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Aunt Mary   By:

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Author of 'The Story of a Mouse,' 'The Story of a Cat,' 'The Castle and the Cottage,' Etc.

London George Routledge and Sons Broadway, Ludgate Hill New York: 416 Broome Street 1881.

[Illustration: AUNT MARY.]




In one of those very pretty suburban villas which are to be seen in the neighbourhood of all our large towns, Aunt Mary lived, at the time when my tale commences.

Indeed she had lived there the greater part of her life, for her father, Mr. Livesay, who had been a highly respected merchant in London for a great many years, had, unlike the generality of this prosperous class, retired from business as soon as he had secured a moderate competency for himself, his wife, and their four daughters, of whom our Aunt Mary was the eldest.

Mr. Livesay had purchased the pretty house, to which he had retreated from the hurry and bustle of the great city, but before doing so, he had taken care to ascertain that the inhabitants of the adjoining villa were likely to prove agreeable neighbours; and this he had done to his entire satisfaction, as Mr. and Mrs. Maitland, with their two sweet little children, gave promise of pleasurable society.

At the time of his retirement from business, the four daughters of Mr. Livesay were grown up to woman's estate; though perhaps that can hardly be said of the youngest, Irene, who was only sixteen, while her two sisters, Ada and Alice, were of the respective ages of eighteen and twenty.

Great pains had been taken in the real education of these young ladies, for their excellent mother had spared no pains in their early training; and as they were all quick and clever children, the task of 'teaching the young idea how to shoot,' in their case, proved 'delightful.' We wish this were oftener the case; but to proceed: Aunt Mary, as we have said, was the eldest of these young ladies; she was at the discreet age of four and twenty indeed, she might have been thirty, for the aptitude she displayed in household matters, taking all the care of housekeeping off her good mother's hands, and being looked up to, and appealed to, in all doubtful matters by her sisters.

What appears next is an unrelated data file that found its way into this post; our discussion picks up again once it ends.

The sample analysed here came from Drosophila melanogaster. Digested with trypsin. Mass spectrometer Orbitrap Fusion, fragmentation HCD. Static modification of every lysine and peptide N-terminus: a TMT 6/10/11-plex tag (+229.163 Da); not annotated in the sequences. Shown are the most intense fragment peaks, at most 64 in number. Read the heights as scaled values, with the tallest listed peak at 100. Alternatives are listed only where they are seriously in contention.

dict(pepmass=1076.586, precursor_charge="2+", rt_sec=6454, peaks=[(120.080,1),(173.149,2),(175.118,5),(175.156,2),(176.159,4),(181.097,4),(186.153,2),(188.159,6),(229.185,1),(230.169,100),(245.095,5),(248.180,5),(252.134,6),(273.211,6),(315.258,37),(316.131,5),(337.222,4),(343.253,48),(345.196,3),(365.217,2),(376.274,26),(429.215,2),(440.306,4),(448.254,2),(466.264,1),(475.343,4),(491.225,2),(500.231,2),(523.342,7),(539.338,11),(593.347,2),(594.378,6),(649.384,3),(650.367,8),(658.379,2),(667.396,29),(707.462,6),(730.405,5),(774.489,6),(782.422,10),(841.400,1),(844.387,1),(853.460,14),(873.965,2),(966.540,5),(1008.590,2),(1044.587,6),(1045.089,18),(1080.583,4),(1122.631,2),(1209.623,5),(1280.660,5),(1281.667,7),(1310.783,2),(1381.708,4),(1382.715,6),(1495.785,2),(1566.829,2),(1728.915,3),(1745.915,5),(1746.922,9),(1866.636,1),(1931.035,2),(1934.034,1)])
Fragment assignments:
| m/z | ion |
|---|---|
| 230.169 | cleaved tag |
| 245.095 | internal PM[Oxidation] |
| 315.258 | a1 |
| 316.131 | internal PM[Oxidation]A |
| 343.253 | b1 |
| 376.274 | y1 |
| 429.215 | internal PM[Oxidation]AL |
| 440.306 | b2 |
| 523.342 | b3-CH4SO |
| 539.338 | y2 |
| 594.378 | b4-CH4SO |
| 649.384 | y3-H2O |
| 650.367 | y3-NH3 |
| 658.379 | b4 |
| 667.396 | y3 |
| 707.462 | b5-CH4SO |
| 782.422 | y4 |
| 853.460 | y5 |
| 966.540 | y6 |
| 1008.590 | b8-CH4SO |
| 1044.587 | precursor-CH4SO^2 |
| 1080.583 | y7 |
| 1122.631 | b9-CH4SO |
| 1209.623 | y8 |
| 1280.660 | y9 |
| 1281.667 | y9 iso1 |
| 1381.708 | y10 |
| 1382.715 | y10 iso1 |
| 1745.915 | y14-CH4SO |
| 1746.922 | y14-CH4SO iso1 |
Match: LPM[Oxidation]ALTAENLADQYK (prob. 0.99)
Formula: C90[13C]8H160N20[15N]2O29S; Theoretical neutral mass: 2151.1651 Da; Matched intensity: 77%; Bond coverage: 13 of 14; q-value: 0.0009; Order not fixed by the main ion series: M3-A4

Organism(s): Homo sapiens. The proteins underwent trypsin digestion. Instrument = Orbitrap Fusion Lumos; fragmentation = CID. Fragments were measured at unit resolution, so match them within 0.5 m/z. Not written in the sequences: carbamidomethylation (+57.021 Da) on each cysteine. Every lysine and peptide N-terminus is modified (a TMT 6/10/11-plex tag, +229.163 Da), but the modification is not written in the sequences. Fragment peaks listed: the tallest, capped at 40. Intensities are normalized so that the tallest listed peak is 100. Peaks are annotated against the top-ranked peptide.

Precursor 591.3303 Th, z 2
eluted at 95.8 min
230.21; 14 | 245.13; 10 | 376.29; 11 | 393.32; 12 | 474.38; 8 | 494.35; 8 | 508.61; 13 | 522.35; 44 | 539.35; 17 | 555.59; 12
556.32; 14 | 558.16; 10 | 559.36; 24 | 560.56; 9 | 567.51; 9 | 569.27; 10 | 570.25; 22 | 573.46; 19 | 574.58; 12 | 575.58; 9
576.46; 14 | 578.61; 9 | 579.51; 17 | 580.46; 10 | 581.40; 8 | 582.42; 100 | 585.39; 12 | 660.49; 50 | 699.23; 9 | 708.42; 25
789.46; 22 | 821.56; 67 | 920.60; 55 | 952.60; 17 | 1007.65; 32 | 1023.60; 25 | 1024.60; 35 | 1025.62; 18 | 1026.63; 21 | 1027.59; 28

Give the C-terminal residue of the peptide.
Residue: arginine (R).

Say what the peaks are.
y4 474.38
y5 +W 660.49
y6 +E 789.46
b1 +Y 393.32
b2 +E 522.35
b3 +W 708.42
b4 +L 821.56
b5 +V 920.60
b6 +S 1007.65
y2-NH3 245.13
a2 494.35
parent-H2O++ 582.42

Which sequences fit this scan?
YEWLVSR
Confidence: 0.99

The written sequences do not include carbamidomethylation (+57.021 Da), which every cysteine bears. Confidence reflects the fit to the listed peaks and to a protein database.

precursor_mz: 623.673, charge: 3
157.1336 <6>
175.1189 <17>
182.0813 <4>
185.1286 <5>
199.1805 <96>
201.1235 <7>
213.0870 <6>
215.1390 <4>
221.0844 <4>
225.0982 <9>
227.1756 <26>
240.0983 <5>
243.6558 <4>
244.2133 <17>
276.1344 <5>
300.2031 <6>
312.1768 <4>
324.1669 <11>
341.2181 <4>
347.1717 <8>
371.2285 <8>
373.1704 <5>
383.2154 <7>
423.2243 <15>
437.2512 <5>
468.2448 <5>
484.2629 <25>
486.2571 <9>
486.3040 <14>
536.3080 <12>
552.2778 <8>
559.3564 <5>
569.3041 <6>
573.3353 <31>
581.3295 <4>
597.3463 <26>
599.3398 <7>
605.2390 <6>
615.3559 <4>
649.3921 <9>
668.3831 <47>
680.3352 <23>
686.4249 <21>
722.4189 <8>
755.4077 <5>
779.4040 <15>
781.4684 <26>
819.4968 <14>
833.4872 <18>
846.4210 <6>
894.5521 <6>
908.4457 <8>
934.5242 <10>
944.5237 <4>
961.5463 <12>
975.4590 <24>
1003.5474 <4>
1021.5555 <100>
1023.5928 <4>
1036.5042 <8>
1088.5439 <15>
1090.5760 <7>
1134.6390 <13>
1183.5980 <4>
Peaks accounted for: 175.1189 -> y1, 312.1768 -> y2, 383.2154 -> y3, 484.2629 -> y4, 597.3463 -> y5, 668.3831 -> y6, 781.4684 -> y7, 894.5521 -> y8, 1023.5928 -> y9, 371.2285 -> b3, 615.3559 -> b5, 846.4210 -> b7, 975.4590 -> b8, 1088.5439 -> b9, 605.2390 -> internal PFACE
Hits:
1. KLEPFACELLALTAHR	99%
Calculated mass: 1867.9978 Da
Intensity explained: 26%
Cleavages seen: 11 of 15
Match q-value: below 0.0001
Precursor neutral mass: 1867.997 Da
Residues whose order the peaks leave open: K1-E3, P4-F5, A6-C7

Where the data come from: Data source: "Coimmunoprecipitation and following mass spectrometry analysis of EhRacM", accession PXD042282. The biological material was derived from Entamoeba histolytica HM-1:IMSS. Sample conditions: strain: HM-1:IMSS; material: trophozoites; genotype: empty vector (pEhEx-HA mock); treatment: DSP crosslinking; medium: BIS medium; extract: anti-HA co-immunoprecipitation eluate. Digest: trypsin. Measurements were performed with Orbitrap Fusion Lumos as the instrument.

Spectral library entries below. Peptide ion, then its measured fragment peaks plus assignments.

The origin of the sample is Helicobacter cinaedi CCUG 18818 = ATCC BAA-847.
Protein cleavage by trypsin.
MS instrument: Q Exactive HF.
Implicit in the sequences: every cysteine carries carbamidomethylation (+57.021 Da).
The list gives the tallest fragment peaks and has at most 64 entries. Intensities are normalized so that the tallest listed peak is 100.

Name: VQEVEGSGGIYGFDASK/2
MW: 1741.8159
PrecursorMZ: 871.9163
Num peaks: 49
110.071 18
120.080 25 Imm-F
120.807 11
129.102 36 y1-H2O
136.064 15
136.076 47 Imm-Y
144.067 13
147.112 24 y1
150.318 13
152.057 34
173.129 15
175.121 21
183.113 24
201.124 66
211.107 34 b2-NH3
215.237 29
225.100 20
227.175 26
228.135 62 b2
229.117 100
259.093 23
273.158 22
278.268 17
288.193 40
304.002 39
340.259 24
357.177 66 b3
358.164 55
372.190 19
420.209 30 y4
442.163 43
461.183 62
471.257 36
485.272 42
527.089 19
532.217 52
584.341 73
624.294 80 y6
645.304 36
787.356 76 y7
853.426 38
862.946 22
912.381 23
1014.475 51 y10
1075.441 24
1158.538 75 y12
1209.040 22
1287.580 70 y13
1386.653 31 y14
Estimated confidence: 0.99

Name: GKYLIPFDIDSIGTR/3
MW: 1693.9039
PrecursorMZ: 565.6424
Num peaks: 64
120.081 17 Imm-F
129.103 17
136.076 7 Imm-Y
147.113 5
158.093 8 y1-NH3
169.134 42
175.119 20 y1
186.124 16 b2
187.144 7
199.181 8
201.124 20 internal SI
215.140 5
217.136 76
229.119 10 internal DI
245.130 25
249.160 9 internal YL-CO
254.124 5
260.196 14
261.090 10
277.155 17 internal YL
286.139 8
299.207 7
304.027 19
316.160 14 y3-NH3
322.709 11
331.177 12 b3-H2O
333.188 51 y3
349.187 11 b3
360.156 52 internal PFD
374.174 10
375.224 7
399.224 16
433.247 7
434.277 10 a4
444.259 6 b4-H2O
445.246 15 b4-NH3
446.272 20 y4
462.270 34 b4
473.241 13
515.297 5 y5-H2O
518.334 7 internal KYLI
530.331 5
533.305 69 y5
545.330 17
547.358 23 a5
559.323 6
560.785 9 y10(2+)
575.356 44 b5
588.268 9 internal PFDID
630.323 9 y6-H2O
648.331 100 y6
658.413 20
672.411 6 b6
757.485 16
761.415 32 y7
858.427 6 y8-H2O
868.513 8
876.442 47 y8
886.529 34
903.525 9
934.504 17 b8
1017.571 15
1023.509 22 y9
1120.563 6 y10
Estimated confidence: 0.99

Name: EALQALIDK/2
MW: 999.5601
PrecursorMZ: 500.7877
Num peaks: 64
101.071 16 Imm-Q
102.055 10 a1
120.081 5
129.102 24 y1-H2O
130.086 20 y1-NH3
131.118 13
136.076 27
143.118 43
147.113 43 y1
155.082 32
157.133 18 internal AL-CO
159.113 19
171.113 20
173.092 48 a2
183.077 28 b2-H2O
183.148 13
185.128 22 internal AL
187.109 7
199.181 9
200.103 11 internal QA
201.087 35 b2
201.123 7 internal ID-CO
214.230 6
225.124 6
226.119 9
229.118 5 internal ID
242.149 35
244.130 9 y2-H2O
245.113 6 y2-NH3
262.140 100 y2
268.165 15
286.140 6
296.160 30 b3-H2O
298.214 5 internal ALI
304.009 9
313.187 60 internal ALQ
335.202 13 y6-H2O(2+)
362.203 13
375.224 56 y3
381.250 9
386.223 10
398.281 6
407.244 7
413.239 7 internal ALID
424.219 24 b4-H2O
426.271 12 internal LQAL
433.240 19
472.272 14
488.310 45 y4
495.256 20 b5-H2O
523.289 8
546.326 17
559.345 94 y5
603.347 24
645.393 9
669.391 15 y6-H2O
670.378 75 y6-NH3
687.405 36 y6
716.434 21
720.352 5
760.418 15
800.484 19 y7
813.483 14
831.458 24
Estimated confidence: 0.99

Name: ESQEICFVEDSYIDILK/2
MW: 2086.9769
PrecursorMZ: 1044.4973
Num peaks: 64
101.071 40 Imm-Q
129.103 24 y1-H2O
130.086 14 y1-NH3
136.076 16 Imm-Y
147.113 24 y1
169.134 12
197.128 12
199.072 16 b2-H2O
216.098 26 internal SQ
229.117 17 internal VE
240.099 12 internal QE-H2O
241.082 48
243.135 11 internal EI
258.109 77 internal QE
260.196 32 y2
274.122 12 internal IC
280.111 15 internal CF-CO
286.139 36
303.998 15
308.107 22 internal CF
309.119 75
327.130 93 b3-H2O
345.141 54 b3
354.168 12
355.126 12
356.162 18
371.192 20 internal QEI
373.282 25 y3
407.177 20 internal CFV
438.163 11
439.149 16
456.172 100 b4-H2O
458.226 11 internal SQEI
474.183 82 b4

Both Mr. and Mrs. Livesay considered their daughter Mary their chief treasure; indeed, she was everything that a daughter ought to be.

There was one thing, however, lacking that her three sisters possessed: she was not beautiful. Aunt Mary, if she had been pretty in infancy, had been spoiled by that dreadful ravager, the small pox, which she had caught, through the carelessness of a nurse, when she was five years old.

It had not, however, left her entirely without good looks; for the kindly feelings of her heart beamed forth in the eloquent dark eyes and the sweet smile that almost invariably lighted up her face.

Laughingly, she used to say to her sisters, 'Well, you may all get married, and I shall live at home with my mother and father.'

And even as Aunt Mary said, so it came to pass: her sisters all married, and she remained at home, the loving daughter, the tender nurse, the deepest mourner for the loss of their dear parents, whom she had so dutifully cherished in their old age.

At the death of Mr. and Mrs. Livesay, which happened about ten years after the marriage of their two daughters, Ada and Alice whom I must now introduce to the reader as Mrs. Ellis and Mrs. Beaumont Aunt Mary was warmly entreated to give up housekeeping, and go and reside with one or other of her sisters, especially as Irene, the youngest, who had for the last twelve months undertaken the task of governess to the two Miss Maitlands, their next door neighbours, was now engaged to be married, and the house, it was urged, would be too large and too lonely for Aunt Mary to reside in with any comfort.

This proposition, however, did not at all suit one who had for so many years acted independently; nor, although she was fond of children, would she on any account undertake a partial teaching of them... Continue reading book >>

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